Looking through the window, the sun is shining, the sky is blue. This may be the last warm sunny day of autumn in the UK.
But I’m into my fourth day of a nasty cold/flu attack (who ever knows the difference between a cold and the flu – especially when you’re in the middle of it).
Reaching for the tissues and paracetamol, I could easily be stressed that I’m indoors and not out walking on this beautiful day. I could ruminate on the time I’ve ‘lost’ this week – time I planned to spend preparing and getting excited for new programmes happening soon.
Out of the depths of my cold/flu, I need to draw on my reserves of resilience and to see this as a roadblock and not a disaster. It’s easy when we feel low or rejected or treated unfairly to catastrophise and magnify the negatives.
As tempting it is to wallow in miserable thoughts (and we all need to do it now and then), staying stuck in negativity and ‘it’s awful’ way of thinking doesn’t help.
Keeping a perspective on our difficulties can put us on the road to solving them. I may not be out walking but I am sitting comfortably with the sunshine streaming through the window. I have this creative task to do which I enjoy and stops me talking – which is beneficial for my croaky voice.
By focusing on what I can do and not what I’m missing out on – by appreciating the positives – I can start to move forward. I can make steps to make things better for myself.
I appreciate this about the small issue of a minor health problem here and life’s bigger challenges like financial uncertainties, workplace bullying, restructuring or more serious physical/mental health problems may seem in a different league. But the more able we are to focus on what we can control rather than what we can’t, the more we build resilience.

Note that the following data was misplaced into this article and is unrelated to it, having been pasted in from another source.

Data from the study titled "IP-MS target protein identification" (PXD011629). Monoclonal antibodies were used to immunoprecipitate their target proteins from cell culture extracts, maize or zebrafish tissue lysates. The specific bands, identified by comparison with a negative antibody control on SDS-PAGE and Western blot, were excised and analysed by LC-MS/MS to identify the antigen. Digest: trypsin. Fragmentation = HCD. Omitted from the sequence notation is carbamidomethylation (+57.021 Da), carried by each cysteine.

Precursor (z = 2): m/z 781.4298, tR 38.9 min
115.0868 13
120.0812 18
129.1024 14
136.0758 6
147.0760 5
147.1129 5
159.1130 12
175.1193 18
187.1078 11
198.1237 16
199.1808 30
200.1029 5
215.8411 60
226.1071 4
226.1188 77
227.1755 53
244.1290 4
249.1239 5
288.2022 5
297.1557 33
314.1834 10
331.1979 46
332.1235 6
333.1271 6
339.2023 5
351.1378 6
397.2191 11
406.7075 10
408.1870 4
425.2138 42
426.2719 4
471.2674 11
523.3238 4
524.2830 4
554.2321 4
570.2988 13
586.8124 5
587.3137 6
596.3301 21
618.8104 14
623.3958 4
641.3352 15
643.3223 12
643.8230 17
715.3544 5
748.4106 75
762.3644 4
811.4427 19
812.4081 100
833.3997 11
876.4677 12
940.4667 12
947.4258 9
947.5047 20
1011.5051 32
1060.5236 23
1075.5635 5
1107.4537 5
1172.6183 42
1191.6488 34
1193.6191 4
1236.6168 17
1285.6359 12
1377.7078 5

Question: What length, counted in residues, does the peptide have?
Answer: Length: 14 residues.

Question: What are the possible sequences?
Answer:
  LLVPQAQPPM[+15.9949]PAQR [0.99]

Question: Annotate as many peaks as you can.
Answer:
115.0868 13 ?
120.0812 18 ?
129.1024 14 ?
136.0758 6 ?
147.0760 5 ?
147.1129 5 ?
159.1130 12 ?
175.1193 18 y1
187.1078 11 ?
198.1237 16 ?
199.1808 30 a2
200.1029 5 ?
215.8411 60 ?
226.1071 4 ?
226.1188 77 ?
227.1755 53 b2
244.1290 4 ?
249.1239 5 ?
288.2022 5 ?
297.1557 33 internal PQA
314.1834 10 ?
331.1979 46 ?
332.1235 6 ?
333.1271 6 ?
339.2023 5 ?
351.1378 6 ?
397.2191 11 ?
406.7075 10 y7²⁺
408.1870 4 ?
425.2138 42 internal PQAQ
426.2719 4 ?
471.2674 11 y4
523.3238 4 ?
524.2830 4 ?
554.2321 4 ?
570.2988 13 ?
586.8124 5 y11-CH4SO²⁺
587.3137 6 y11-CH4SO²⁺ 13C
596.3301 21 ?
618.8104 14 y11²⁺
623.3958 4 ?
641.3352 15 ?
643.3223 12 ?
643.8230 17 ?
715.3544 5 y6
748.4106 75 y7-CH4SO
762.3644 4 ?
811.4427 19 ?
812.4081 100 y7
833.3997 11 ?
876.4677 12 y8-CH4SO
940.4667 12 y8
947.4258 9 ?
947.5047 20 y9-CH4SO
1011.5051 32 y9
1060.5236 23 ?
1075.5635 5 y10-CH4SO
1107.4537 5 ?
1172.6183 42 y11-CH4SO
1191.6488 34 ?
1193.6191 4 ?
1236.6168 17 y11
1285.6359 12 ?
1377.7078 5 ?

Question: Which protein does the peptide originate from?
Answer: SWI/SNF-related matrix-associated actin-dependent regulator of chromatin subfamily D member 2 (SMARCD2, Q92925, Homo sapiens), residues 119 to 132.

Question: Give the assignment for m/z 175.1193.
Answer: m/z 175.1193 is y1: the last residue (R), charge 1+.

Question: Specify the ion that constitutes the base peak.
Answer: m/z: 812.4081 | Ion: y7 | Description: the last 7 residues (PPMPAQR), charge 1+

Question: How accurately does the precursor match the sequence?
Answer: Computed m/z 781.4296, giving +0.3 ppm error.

Small actions will not solve all our problems but they do help build resilience to get through challenging times:
- Pump up your positivity – people with an optimistic outlook will survive difficult times more easily – so look out for the people who help you feel more positive whether that’s a colleague, a friend or an inspirational blog/TED talk
- Think ‘what can I learn from this?’ All challenges present us with opportunities to learn – about yourself, about other people, about what works and what doesn’t
- Take enormous care of yourself in times of difficulties. Eat well, have plenty of rest, relax and do things that make you feel good
- Make a realistic and achievable plan. ‘What’s the point?’ kind of thinking makes it worse. Use Springboard’s advice and set small, practical, realistic action points with a timescale. Decide to take a walk at lunchtime or contact a friend this weekend or revamp your CV next week.
Remember you can ………. and you will.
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